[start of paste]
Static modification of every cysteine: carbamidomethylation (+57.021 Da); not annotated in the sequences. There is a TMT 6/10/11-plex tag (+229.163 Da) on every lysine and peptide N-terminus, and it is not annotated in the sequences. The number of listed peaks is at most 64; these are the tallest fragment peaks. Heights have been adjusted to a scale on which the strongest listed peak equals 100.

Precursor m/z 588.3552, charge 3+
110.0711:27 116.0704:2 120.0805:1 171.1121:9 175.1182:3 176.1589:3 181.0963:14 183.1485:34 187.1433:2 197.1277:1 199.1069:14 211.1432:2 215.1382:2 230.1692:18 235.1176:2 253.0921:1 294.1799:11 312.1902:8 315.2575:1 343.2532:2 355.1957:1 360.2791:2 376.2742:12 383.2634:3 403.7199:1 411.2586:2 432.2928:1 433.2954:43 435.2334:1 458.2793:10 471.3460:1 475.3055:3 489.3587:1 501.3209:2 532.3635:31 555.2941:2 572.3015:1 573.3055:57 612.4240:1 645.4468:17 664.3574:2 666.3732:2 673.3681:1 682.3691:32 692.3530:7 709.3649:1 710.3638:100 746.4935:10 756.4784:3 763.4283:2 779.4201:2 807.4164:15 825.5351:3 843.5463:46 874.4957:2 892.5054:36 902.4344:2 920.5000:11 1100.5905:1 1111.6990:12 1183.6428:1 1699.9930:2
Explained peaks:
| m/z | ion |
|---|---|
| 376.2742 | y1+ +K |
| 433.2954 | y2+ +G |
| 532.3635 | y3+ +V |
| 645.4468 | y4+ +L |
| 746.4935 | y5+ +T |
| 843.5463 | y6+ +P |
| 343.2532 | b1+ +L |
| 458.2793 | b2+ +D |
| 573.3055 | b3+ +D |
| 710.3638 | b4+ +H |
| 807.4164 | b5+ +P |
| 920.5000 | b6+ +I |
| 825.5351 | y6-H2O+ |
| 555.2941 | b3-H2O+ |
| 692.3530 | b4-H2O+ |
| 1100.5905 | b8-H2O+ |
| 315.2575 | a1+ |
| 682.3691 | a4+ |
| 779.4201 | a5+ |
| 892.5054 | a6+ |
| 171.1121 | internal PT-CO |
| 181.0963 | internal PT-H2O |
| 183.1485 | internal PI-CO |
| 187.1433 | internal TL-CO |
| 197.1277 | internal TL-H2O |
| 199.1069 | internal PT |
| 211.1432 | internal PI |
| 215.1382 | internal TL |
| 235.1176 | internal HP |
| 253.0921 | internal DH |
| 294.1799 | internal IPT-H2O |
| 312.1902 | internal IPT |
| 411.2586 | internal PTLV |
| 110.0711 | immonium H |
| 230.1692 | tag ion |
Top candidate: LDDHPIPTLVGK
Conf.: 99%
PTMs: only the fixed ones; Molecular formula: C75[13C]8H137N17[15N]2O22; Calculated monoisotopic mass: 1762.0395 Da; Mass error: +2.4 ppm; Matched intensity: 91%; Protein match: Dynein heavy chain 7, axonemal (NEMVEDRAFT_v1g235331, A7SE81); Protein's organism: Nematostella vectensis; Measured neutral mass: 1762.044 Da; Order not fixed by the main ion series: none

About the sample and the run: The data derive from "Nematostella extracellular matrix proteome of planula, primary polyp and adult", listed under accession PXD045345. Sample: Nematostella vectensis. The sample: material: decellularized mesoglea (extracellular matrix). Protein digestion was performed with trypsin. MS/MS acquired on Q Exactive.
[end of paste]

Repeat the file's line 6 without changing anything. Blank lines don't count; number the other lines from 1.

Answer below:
|---|---|